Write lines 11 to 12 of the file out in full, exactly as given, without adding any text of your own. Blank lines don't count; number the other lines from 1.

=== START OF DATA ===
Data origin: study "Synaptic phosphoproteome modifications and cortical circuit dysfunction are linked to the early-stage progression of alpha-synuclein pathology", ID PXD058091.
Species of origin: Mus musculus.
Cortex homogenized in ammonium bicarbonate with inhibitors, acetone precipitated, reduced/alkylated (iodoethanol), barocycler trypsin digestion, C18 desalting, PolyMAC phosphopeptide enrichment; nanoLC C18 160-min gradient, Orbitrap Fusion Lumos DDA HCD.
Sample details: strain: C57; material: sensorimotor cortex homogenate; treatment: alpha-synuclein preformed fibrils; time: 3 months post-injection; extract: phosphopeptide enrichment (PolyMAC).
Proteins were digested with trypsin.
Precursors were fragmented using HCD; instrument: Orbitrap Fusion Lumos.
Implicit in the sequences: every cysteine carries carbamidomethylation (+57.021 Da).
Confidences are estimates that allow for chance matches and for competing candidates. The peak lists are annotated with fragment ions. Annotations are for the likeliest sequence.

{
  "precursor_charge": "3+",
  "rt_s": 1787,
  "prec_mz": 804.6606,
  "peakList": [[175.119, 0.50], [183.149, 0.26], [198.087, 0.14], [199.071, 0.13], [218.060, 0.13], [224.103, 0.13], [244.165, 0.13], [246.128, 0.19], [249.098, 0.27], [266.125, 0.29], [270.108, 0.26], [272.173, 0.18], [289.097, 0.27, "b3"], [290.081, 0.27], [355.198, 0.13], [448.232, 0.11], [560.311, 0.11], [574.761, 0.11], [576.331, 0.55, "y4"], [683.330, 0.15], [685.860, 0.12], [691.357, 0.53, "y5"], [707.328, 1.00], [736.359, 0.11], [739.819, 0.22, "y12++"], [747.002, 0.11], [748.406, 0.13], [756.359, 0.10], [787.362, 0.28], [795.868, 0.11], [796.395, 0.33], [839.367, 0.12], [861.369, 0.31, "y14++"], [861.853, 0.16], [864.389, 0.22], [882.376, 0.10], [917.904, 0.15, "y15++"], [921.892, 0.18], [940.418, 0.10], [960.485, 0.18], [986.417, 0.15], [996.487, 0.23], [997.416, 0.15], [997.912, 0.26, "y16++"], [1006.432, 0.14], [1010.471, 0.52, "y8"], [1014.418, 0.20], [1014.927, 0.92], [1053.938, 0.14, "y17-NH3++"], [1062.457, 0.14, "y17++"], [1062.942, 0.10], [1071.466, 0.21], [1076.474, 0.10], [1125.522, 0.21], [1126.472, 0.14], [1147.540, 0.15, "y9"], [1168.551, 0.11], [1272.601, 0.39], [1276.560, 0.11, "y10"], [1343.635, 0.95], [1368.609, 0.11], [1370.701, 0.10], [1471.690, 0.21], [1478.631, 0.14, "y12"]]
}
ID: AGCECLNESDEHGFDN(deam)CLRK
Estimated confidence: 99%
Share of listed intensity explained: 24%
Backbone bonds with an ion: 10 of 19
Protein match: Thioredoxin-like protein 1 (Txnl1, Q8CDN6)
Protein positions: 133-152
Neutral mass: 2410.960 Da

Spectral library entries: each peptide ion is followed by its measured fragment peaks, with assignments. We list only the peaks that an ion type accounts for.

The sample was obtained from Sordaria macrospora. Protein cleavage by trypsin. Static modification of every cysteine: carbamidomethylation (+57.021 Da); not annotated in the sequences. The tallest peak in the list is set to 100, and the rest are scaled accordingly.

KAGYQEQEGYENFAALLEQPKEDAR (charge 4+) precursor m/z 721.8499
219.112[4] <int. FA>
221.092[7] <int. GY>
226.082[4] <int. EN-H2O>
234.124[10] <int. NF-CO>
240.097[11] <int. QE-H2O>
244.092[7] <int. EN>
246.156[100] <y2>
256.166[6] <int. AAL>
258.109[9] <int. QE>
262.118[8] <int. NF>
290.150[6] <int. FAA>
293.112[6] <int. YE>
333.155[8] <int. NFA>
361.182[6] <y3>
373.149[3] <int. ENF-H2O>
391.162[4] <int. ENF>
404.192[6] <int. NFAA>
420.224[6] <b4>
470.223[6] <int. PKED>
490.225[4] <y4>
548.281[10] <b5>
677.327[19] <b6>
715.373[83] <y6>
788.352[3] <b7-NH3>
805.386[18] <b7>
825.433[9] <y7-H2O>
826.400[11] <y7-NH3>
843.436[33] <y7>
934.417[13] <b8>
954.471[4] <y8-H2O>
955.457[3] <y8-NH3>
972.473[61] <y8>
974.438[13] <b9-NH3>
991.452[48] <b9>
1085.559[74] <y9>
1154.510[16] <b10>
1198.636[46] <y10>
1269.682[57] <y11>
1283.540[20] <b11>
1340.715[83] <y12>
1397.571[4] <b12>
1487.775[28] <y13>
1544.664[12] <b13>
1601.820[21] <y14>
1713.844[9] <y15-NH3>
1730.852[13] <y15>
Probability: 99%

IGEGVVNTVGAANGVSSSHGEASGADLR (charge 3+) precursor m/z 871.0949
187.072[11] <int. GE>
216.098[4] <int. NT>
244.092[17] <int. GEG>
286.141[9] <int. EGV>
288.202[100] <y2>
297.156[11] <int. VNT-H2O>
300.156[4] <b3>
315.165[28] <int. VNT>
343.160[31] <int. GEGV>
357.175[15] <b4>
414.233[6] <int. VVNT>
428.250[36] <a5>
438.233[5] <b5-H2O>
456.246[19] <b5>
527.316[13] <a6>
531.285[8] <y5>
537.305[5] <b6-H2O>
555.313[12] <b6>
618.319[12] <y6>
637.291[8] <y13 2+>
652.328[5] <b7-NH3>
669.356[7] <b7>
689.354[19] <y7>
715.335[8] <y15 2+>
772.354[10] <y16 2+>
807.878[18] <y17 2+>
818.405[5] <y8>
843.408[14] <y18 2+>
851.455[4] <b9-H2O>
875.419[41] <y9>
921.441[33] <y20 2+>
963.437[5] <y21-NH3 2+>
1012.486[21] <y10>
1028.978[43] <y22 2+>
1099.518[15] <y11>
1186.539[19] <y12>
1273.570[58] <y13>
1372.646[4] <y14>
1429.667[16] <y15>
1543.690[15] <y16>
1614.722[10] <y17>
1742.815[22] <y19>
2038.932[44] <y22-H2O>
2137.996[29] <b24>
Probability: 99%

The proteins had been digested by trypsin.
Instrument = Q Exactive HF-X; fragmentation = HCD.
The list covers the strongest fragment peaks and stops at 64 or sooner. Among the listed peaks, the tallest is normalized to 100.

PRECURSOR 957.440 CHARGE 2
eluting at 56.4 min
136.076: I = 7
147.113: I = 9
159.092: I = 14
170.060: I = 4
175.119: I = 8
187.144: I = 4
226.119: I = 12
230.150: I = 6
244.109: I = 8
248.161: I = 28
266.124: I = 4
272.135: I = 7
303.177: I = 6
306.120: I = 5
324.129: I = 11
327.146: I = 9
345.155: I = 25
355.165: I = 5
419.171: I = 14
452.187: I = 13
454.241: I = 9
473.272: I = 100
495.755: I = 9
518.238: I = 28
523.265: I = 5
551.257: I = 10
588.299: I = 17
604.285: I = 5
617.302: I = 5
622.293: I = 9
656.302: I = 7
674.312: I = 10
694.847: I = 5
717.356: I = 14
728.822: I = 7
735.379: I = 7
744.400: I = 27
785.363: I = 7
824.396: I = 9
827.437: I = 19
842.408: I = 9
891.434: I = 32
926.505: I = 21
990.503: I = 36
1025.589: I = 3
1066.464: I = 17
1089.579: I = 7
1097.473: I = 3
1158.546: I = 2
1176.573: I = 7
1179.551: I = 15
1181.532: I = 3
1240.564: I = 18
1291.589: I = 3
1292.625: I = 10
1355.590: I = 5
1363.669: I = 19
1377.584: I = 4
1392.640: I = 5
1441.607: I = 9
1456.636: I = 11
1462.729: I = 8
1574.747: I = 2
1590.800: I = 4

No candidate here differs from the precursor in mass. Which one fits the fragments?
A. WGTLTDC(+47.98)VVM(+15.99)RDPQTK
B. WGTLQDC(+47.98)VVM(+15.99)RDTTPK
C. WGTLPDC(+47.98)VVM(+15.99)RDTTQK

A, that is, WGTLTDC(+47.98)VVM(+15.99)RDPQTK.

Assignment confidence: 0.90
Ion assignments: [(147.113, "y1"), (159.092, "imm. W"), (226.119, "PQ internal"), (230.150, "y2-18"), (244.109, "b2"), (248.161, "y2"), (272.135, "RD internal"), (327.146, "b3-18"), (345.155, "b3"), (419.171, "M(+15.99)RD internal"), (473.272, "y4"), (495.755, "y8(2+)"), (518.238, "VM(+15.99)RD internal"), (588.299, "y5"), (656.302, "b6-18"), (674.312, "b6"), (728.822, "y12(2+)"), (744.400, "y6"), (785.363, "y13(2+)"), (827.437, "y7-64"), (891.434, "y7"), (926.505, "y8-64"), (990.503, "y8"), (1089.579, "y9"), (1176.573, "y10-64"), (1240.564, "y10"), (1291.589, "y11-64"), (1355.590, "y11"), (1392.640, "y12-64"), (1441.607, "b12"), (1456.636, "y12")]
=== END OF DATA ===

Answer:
  "rt_s": 1787,
  "prec_mz": 804.6606,